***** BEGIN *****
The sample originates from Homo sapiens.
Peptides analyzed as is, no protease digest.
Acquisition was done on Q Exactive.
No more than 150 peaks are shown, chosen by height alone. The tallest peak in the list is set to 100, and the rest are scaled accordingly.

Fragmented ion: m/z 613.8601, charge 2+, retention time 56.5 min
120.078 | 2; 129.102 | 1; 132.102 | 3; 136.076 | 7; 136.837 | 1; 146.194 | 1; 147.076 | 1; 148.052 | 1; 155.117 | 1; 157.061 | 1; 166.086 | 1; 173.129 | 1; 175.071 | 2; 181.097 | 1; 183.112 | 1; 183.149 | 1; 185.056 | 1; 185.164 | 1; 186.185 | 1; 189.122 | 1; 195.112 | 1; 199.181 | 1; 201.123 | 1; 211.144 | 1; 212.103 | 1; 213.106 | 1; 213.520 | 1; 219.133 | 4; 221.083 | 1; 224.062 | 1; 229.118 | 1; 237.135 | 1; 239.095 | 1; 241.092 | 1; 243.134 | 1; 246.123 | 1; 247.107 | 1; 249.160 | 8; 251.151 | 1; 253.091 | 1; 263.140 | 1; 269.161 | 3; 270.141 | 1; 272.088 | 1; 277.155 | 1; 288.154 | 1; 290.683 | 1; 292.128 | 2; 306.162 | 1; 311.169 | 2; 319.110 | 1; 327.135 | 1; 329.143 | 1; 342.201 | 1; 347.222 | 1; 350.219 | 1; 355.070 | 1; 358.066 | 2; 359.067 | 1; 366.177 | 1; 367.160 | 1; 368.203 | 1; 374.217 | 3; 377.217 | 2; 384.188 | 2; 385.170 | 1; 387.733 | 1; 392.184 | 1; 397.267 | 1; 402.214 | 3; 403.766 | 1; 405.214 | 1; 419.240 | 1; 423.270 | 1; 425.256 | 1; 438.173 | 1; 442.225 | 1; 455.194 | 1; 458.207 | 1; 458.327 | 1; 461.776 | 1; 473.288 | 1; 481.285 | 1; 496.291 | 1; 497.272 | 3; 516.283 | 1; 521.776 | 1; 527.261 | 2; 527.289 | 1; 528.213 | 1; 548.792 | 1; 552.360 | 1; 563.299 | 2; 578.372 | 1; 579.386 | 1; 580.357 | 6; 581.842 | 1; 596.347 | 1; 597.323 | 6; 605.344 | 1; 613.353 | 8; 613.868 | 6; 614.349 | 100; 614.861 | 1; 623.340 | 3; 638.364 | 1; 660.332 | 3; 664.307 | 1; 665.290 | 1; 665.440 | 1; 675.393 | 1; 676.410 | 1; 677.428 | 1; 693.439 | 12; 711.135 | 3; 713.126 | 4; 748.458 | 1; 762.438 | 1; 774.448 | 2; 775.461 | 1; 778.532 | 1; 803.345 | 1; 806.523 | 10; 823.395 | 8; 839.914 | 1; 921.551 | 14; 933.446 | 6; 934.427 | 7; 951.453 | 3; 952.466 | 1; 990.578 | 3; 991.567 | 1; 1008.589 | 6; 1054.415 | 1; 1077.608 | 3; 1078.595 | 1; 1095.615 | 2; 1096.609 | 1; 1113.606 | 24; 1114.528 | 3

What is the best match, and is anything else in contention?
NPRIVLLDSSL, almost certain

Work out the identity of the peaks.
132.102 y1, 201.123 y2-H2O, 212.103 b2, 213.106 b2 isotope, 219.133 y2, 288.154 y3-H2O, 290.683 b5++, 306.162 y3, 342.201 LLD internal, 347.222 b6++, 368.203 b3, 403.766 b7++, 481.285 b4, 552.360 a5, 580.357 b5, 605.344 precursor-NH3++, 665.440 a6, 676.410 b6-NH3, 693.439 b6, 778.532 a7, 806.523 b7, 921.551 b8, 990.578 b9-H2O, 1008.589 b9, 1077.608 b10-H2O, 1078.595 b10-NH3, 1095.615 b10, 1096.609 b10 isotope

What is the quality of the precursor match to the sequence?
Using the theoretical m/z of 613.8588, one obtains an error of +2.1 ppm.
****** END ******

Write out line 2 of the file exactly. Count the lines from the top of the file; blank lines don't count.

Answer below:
Peptides analyzed as is, no protease digest.